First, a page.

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Tamiflu Resistant H1N1 Clusters Raise Concerns
Recombinomics Commentary 14:30
May 19, 2012

So far this season, 16 oseltamivir-resistant 2009 H1N1 viruses have been detected nationally. Three patients were using oseltamivir for 1 day or more at the time of specimen collection. Thirteen had no exposure to oseltamivir; out of those 13 patients, 2 had family members using oseltamivir. (Resistance of influenza A viruses to antiviral drugs can occur spontaneously or emerge during the course of antiviral treatment or antiviral exposure).

Eleven of the 16 oseltamivir-resistant viruses were collected from January to April 2012 and are from Texas

The above comments from the week 19 FluView support the sequence data which signals clonal expansion of oseltamivir (Tamiflu) resistant (H27Y) H1N1pdm09.  Transmitting H274Y would be detected in cases with no exposure to oseltamivir, as indicated for 13 of the 16 isolates described above.  Moreover, transmission would create clusters such as the H274Y in family members as described above. 

The detection of H274Y 1 day after the start of treatment would also signal transmission at sub-detection / reporting levels.  Isolates with H274Y levels below 50% are reported as wild-type, so it is unclear if the rapid appearance is due to levels below detection or simply below 50%, which quickly rise to more than 50% under oseltamivir selection pressure.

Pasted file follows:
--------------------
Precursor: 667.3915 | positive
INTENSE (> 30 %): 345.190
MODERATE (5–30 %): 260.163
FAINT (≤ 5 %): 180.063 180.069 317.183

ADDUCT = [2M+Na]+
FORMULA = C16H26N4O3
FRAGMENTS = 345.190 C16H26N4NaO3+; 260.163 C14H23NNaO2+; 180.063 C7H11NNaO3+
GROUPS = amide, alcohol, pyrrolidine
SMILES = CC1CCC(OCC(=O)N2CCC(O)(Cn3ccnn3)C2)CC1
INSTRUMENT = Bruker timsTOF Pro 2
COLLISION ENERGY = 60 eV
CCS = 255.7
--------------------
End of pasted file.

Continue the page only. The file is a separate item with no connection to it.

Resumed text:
The sequences from the resistant cases are closely related to recent 2012 sequences than are more widespread than the cases with H274Y.  Similarly another recent case (53F) has D225G (A/North Carolina/09/2012).  Although no H274Y was listed in the NA sequence, the CDC released sequence data for all 8 gene segments, and this case was also closely related to the H274Y cases in Texas.

Thus, the clustering of H274Y in closely related sequences which represent a sub-clade that dominates recent 2012 sequences raises concerns that H274Y and D225G may be silently spreading in the United States.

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